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Blog > September 2020 > How Financial Services Companies Can Tackle the LIBOR Transition

How Financial Services Companies Can Tackle the LIBOR Transition

Financial services organizations are facing another wave of regulatory pressure. They have been tasked with transitioning away from the London Interbank Offered Rate (LIBOR) to alternative overnight risk-free rates (RFRs) by December 21, 2021. This task, similar to other recent regulations like the GDPR and CCPA, is necessary for financial services companies to continue serving their customers and to reduce risk – but it’s not easy.

For companies just starting the transition, here are the top challenges related to LIBOR and how to solve them.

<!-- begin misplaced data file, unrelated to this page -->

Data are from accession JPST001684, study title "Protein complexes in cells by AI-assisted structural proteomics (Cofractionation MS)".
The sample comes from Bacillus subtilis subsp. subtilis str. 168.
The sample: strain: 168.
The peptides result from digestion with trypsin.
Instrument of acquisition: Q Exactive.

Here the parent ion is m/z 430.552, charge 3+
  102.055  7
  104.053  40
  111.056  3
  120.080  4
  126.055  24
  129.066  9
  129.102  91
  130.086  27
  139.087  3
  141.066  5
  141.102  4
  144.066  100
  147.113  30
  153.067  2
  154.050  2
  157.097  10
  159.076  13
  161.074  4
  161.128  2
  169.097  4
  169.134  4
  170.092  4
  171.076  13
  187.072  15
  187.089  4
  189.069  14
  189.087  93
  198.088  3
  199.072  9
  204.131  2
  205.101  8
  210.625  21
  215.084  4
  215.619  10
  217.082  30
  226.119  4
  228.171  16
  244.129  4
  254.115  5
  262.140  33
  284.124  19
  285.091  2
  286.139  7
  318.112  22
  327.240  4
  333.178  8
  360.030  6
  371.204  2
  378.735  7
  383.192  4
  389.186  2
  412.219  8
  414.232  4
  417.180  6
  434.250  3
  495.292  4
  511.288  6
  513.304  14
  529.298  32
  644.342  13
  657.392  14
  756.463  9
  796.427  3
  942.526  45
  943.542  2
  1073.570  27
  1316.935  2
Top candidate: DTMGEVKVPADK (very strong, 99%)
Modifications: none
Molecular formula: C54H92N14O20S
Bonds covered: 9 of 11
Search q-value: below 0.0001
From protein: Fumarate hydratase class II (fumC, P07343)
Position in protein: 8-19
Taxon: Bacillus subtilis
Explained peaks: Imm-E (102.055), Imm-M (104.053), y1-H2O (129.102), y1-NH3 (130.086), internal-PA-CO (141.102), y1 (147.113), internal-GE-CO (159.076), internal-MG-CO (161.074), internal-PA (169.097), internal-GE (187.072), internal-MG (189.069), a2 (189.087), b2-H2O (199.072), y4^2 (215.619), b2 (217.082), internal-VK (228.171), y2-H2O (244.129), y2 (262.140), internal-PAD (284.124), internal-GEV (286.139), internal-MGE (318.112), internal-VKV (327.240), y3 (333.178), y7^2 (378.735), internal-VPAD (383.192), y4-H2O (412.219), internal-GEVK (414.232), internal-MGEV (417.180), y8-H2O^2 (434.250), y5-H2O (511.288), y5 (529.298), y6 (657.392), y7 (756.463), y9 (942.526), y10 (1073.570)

What is LIBOR and Why Must Banks Transition?

LIBOR is a rate at which a selection of banks on the London money market are prepared to lend to one another – and it’s deeply rooted in the market. LIBOR underpins contracts affecting banks, asset managers, insurers and corporations estimated at $300 trillion globally on a gross notional basis. This reliance was a main cause for the LIBOR Scandal in 2012, where bankers reported false interest rates to manipulate the markets and boost their own profits. In response, policymakers and regulators determined the rate must be replaced because it is prone to manipulation.

Why is the LIBOR Transition Challenging?

LIBOR is so embedded in the day-to-day activities of financial services providers and users that even identifying a company’s exposures to it is A) highly complex and B) risky. The rate touches on every part of financial services companies – from legal, to risk, to valuation, to tax, to accounting. Organizations must identify the connections between the different infrastructure systems and transition every application associated with LIBOR from end to end.